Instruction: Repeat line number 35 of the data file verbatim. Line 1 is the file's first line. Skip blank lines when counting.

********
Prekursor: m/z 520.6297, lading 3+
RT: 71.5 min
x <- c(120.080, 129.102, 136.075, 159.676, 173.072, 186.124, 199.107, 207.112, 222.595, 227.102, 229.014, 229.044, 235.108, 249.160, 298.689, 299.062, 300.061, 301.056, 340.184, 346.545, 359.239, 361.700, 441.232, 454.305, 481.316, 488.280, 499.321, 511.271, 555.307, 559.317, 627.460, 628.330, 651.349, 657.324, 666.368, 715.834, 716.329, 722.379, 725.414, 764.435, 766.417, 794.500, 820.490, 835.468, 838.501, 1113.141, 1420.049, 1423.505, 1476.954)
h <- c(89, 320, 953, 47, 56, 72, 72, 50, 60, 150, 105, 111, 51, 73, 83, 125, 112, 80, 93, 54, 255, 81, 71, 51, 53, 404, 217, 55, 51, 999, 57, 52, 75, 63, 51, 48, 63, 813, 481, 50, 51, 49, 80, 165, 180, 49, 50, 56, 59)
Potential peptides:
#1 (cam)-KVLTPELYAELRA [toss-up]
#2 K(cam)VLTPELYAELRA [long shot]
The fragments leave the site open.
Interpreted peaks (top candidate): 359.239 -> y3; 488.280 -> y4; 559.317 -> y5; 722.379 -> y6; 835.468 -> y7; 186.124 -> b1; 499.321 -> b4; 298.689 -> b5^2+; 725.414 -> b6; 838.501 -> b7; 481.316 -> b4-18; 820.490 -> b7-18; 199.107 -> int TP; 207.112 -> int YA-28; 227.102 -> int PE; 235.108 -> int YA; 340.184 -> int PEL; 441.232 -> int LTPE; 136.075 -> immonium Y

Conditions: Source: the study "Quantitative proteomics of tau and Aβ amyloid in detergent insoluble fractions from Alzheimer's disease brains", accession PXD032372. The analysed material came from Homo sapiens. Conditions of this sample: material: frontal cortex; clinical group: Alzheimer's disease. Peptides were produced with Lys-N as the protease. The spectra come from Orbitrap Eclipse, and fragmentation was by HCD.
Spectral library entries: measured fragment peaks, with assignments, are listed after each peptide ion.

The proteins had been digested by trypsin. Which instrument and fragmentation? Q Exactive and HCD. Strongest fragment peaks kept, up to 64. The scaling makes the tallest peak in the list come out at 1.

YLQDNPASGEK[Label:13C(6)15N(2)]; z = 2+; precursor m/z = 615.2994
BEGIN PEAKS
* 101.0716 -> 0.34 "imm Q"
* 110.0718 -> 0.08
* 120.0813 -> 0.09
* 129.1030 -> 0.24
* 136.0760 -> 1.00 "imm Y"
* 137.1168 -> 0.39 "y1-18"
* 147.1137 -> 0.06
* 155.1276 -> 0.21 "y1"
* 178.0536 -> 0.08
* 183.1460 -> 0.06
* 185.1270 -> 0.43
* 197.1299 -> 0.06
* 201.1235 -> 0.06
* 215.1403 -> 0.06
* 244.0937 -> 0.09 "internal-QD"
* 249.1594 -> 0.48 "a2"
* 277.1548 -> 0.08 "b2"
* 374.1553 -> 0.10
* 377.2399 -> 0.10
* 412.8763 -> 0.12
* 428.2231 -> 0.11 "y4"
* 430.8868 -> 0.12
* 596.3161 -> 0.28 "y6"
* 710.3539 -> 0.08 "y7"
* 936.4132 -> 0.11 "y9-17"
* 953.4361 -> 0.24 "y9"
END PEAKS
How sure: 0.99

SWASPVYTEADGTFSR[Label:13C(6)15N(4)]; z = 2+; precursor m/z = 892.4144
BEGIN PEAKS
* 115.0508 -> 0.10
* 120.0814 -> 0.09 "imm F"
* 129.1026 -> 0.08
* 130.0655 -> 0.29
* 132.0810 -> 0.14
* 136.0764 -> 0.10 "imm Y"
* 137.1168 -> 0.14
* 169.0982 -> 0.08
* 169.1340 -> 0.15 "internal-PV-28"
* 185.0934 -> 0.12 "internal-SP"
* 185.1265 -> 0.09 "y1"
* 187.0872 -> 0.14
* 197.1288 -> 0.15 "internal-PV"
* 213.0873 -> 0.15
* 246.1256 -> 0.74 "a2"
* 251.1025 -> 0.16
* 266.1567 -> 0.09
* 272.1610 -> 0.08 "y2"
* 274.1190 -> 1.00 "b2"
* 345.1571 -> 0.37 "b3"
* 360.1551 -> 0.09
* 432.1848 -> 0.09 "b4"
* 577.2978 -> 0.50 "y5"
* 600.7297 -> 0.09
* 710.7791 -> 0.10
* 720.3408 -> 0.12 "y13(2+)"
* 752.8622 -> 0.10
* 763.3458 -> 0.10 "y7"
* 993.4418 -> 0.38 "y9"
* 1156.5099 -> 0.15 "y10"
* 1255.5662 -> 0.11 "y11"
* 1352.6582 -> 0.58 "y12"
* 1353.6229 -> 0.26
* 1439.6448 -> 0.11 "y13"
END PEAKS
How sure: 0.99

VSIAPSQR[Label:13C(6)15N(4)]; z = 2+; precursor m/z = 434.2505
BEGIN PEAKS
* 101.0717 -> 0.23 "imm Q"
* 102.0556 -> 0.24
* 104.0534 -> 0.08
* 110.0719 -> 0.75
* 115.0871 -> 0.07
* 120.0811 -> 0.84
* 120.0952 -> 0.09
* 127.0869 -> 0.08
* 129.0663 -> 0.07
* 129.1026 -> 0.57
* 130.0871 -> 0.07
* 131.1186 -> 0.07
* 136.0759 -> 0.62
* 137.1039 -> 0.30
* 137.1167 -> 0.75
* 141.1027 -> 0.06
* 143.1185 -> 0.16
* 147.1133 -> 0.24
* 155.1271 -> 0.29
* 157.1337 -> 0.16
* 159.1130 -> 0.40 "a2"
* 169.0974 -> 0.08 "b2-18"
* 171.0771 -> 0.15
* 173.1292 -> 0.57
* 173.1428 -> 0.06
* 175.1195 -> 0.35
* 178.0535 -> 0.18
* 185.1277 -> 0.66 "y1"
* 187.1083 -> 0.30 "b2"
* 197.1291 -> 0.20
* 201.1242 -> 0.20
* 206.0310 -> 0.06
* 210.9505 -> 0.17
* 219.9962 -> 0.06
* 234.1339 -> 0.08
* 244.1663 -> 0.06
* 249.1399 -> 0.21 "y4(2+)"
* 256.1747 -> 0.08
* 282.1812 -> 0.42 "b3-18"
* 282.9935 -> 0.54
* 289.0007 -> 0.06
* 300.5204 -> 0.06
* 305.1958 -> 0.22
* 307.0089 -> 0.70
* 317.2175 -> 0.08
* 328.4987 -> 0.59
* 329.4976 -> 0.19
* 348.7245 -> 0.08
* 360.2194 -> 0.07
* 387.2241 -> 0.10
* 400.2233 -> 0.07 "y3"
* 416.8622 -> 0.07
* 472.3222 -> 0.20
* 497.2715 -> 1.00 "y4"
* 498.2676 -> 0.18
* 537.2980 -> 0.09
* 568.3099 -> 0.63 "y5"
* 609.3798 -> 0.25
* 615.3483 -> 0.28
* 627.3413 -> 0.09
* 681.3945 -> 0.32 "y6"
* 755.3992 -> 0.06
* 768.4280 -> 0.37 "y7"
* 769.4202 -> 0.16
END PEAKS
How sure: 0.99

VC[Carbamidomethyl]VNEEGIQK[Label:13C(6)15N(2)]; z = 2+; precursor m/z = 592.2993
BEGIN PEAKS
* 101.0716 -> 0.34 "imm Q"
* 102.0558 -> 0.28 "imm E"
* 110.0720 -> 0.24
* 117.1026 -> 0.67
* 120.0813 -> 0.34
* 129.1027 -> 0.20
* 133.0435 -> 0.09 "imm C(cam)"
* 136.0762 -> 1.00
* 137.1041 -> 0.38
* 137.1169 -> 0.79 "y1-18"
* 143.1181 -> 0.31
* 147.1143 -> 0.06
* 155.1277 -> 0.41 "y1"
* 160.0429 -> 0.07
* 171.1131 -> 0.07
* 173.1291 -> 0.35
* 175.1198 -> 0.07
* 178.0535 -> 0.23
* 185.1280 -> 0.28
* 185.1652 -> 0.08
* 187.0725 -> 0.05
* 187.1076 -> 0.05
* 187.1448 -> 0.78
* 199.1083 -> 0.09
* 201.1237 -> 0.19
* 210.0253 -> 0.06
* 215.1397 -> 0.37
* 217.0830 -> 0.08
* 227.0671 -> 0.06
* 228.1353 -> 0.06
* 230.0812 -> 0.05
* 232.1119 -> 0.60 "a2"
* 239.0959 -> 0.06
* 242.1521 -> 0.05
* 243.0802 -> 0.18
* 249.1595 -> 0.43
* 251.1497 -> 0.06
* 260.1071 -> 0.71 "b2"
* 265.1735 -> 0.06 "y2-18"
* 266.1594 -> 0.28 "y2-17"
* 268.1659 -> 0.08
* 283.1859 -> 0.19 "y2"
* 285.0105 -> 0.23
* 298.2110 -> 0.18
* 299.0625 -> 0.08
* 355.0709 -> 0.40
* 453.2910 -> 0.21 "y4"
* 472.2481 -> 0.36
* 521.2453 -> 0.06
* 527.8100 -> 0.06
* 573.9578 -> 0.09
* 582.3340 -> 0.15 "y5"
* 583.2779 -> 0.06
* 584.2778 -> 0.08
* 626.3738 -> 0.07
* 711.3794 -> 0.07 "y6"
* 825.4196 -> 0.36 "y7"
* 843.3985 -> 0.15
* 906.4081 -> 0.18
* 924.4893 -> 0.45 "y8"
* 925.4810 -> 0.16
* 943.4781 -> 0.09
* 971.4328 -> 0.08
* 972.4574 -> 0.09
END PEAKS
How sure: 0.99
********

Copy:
* 428.2231 -> 0.11 "y4"